Sunday, November 25, 2007

On My Way To Where The Air Is Sweet

What exactly are the needs of "today's preschool child?"

I'm wondering because, with the release of a DVD set of the earliest Sesame Street episodes, ones that aired between 1969-1979--precisely the time I was hearing "Sunny Days" every day on the TV set as a child--comes accompanying the two volumes:

These early ‘Sesame Street’ episodes are intended for grown-ups, and may not suit the needs of today’s preschool child.

Which I guess means "these Sesame Streets are only to be consumed by those over 30 while drinking beers, dredging jingles from the dark folds of memory (and realizing that Maria was hot and Mr. Hooper was not as old as he seemed to be back then), and not for intstructional use for Madison and Joshua, and Ethan and Emma.

I'm not a parent, but I perceive that moms and dads now must--no, are encouraged by some omniscient and omnipresent parental guiding forces, say, a hip but stringent Dr. Spock for the new millenium--gently ease their precious child, more unique and special than any snowflake, into each new phase of life.

As Virginia Heffernan pointed out in a recent New York Times column, the citizens of Sesame Street didn't claim to be Einstein, weren't really even our peers (even Bert and Ernie, with their own place and beds with the "B" and "E" on the headboards), and didn't have saccharine-sweetly high voices but were growly, grumbly, and beaky. And they certainly didn't help us to learn how to go to the bathroom.

Heffernan says:

People on “Sesame Street” had limited possibilities and fixed identities, and (the best part) you weren’t expected to change much. The harshness of existence was a given, and no one was proposing that numbers and letters would lead you “out” of your inner city to Elysian suburbs. Instead, “Sesame Street” suggested that learning might merely make our days more bearable, more interesting, funnier. It encouraged us, above all, to be nice to our neighbors and to cultivate the safer pleasures that take the edge off — taking baths, eating cookies, reading.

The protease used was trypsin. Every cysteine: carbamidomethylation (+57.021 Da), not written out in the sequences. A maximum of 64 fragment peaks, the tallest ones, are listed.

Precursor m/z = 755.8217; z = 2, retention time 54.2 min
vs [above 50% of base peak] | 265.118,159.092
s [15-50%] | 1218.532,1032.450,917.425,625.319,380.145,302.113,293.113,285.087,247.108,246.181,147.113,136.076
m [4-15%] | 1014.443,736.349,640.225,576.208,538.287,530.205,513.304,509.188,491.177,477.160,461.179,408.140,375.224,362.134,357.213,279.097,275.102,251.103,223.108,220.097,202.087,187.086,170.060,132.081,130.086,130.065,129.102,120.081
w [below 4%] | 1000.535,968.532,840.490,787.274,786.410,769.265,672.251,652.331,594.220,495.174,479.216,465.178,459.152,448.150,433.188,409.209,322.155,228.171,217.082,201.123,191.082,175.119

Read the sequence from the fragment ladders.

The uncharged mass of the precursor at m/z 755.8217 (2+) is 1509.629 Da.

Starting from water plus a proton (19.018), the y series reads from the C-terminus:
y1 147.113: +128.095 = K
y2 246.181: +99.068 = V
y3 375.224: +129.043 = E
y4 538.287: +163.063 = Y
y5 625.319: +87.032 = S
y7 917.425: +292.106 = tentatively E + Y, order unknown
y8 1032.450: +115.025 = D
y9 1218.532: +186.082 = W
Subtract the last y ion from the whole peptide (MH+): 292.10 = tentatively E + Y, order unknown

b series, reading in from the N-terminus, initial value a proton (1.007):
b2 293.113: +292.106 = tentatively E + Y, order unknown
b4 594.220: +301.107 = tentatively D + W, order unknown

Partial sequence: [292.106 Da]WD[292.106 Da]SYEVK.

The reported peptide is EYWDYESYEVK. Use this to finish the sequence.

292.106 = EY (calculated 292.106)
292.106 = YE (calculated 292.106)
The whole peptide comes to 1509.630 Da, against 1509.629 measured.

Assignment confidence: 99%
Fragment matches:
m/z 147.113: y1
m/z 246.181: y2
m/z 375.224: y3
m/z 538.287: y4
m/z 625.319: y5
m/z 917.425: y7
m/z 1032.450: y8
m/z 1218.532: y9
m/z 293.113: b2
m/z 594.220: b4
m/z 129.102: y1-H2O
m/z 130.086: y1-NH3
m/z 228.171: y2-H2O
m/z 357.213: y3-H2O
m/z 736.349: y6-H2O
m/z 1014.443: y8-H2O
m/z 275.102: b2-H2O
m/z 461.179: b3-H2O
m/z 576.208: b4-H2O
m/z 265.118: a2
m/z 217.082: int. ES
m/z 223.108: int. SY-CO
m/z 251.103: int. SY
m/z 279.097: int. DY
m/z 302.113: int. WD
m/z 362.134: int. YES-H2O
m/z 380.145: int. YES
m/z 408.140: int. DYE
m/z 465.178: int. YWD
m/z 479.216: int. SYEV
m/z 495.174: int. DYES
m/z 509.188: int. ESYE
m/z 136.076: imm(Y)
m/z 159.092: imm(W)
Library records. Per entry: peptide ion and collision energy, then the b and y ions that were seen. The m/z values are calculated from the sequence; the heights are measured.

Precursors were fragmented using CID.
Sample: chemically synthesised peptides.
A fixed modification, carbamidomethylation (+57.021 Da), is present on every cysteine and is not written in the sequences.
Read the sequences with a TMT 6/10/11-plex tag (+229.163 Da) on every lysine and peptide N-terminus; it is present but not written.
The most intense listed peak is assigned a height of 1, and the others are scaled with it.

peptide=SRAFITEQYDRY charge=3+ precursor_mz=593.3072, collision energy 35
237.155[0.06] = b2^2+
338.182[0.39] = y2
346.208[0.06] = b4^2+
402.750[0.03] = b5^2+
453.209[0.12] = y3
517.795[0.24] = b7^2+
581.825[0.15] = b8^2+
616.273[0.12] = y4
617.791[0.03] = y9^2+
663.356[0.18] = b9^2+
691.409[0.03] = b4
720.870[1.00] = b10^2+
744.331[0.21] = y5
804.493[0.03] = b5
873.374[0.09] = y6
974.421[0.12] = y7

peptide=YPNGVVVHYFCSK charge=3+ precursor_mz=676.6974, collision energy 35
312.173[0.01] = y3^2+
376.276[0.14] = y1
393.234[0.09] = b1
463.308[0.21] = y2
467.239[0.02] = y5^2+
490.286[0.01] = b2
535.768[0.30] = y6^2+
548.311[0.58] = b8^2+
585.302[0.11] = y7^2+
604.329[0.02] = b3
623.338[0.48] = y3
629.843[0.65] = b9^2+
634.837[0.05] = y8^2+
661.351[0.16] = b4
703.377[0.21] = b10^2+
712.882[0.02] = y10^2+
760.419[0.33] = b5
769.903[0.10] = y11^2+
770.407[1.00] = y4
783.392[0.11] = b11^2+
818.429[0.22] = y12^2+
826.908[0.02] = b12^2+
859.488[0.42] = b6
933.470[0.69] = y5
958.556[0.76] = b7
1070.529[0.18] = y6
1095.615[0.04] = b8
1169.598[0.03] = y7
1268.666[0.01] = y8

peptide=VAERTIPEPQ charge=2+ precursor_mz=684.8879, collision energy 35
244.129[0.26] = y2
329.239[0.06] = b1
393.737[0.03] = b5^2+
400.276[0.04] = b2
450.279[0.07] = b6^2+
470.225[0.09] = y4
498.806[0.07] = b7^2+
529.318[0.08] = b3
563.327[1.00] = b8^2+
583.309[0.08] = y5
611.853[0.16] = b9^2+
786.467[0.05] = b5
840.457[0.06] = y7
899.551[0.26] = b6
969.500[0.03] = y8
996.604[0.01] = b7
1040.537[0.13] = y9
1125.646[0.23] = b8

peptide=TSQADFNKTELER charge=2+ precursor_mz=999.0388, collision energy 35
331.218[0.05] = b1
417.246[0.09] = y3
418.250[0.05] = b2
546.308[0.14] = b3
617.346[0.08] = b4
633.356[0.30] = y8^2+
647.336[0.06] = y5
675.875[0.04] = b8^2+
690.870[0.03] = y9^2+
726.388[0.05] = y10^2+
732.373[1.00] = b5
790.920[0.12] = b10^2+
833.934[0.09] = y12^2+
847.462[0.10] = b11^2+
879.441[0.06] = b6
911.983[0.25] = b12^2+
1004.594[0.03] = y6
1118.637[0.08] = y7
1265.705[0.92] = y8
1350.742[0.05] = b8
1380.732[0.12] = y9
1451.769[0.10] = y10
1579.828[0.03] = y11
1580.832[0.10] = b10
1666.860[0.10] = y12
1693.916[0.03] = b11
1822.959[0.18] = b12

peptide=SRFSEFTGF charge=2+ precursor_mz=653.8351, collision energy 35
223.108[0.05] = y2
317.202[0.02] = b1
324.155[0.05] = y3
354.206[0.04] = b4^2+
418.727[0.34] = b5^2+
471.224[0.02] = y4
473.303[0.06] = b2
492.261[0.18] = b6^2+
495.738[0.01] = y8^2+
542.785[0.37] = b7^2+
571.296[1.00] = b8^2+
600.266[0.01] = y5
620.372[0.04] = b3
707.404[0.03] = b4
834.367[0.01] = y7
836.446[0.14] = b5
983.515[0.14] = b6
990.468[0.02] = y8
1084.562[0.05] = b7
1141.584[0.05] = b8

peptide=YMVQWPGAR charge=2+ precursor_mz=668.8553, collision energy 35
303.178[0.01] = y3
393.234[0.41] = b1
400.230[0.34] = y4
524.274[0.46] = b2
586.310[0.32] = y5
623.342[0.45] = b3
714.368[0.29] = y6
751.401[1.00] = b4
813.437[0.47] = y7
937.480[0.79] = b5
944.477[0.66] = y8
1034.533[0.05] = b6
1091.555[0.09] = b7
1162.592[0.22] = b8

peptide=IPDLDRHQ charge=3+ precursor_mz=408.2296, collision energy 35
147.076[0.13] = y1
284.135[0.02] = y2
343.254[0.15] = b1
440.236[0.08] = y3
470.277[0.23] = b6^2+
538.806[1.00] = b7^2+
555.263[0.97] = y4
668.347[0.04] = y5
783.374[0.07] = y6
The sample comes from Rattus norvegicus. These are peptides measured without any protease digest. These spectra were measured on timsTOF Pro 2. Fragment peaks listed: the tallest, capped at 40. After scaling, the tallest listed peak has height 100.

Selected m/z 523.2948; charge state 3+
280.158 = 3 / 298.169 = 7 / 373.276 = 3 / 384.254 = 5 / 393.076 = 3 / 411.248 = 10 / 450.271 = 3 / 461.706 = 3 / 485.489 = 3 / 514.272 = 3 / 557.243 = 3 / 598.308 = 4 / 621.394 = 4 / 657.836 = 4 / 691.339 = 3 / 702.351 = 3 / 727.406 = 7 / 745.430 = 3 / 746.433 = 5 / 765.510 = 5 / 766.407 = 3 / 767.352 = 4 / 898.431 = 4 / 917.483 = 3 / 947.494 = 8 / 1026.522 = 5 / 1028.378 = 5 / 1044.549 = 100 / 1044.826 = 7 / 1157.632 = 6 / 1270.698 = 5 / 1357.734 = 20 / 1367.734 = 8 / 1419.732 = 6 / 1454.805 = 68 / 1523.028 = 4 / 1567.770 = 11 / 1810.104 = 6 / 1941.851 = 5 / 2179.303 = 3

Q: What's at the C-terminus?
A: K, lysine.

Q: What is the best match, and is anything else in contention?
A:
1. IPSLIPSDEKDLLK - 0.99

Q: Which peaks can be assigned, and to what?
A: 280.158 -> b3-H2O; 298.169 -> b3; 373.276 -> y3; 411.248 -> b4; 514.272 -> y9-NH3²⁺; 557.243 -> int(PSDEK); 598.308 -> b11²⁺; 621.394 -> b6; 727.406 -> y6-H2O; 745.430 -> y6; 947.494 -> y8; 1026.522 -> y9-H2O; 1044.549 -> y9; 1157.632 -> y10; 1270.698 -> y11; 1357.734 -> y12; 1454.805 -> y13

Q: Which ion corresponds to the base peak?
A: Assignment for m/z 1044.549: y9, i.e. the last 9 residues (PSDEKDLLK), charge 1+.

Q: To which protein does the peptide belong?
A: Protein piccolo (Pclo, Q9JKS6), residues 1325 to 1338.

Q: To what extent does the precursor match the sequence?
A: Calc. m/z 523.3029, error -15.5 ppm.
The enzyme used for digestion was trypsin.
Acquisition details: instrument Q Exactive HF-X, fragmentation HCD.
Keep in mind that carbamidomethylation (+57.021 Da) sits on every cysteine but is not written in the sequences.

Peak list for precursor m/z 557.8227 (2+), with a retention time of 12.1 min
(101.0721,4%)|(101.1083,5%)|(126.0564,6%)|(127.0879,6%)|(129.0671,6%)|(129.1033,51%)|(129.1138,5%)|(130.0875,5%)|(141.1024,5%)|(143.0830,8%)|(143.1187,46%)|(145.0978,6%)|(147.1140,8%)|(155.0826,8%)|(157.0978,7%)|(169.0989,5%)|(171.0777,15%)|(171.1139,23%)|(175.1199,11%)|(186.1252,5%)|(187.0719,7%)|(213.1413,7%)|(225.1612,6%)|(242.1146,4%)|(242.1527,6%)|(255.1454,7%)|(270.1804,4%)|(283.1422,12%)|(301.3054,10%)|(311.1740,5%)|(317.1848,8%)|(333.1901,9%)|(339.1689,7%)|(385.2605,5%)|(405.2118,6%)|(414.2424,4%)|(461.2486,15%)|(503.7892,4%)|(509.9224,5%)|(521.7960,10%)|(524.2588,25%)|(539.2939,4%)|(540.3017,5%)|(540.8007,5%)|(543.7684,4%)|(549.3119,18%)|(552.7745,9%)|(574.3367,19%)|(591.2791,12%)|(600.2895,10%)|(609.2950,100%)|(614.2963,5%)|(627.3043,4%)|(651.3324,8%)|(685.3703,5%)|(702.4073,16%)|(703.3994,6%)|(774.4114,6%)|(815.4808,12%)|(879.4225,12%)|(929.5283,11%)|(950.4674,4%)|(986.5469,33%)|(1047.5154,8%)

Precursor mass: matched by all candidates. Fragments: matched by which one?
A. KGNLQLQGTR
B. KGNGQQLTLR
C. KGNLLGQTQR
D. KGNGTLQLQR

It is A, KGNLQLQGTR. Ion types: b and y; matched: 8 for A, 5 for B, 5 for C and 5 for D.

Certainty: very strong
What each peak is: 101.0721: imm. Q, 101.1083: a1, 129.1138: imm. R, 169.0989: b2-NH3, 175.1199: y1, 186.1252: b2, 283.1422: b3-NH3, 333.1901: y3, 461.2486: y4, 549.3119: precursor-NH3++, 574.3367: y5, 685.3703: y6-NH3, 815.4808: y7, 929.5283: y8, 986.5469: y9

That's it: Sesame Street was an urban street. A decidedly urban street in the 1970s--which meant parity, not disparity, people of different colors, not white ones pushing two different-colored $1200 baby strollers, old edifaces and sometimes-dirty streets, not cinderblock statement homes and flowerbedded street corners.

And the "safer pleasures?" Now--not so safe. So maybe Cookie Monster should be called the "Fruit Monster?" Then it might seem as if he's gay. And then we'd have to explain gay and homosexuality.

And Oscar? Why, he'd scare the shit out of kids today, wouldn't he?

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